Finding the First White-Tailed Eagle Nest - by Sarah Underwood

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Finding the First White-Tailed Eagle Nest - by Sarah Underwood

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Here is a beautifully written account  by Sarah of how she came accross the nest in Fife. Sarah has been a dedicated and enthusiastic volunteer on the east Scotland sea Eagle project since 2009.

"It was a glorious day and even though both Rhian and I were probably secretly hoping for some sort of nesting behaviour when she sent me off to 'see what they were up to' it was never mentioned and I never thought for one minute that really I would find anything. They were only four after all. We all know that white tailed eagles don't mature until they are five. It was too exciting a prospect to even begin to allow myself to think it. I had already identified their rough location in the woods from scanning at the top of a local hill so off I went to find the male simply because he was the closest to where I was parked. Its very difficult using the scanner in amoungst  trees as the signal bounces around and a couple of times I headed one way to find I should have been going the opposite way. I was constantly peering into the trees for a perching bird. I began to think that I was simply chasing the bird through the trees as he kept gliding on before I could see him. But finally the signal got stronger and stronger and I just knew he was close. I crawled under trees following a badger track and all of a sudden there he was, flushed from a tree five metres away. I couldn't understand why I hadn't seen him before until I looked up at the tree and thought 'surely not!'. And there it was, a thick collection of sticks right at the top of a fairly small pine tree. That was why I didn't spot a perching bird - he was hunkered down in a nest! I didn't believe it at first and walked around for a better view. All the while the male kept a close eye on me and circled over head several times, calling out. I could see him turning his head this way and that as he looked at me and he flew right over the nest as if to check that all was still as it should be. It was this behaviour that clinched it as he was obviously keen not to desert whatever was there. I was now hopeful for an egg. I stood there for a minute with the biggest smile on my face, in the silence and the sunshine, with this majestic male eagle gliding over my head, the only sound the wind in his wings, and I let the enormity of what I had found wash over me. And what makes it really special for me is the fact that they are 2009 birds. As a new volunteer in 2009, these were my first experience of chicks in the aviary. Claire allowed me to help with their feeds several times and I tracked them around the release woods when they first fledged. To see the male that day with his glorious white tail, the sign of his maturity, protecting his nest, was really special. The moment will stay with me forever."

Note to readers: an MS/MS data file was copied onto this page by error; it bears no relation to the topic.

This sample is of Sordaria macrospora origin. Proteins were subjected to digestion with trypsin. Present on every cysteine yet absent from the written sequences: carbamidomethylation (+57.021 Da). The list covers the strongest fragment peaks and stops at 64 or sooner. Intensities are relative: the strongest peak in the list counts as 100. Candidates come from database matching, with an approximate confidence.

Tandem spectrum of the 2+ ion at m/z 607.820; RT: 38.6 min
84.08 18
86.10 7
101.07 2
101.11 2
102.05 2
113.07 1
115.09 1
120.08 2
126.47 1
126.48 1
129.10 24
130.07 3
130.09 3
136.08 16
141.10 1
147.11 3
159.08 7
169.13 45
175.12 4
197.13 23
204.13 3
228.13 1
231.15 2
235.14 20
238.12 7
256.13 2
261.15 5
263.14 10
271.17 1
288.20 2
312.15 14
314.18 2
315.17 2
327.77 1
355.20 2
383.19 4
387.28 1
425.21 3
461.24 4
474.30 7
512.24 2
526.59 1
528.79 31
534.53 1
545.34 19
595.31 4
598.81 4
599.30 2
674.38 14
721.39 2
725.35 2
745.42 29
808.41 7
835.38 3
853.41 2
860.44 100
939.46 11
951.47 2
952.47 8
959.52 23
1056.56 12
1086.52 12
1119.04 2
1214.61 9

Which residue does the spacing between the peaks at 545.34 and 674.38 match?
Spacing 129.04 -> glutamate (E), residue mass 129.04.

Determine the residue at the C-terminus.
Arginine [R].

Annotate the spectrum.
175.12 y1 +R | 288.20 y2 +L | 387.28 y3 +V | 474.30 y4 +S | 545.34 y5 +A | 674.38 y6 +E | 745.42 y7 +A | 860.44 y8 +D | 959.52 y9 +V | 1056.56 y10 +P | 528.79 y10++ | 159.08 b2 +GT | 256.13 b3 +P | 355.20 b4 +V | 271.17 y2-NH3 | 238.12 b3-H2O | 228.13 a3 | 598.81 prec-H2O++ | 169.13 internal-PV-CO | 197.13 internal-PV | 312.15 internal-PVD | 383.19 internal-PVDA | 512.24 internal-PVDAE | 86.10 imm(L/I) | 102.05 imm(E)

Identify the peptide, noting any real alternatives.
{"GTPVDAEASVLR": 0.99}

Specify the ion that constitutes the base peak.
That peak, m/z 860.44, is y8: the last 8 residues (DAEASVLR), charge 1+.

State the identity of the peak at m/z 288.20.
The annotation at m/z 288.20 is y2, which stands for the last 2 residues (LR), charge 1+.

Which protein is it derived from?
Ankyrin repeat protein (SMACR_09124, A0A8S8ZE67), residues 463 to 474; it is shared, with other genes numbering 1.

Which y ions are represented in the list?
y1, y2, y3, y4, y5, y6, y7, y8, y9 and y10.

Thank you Sarah and well done!!


  • Brilliant Sarah.  Wildlife can be so rewarding, and raptors are top of the tree!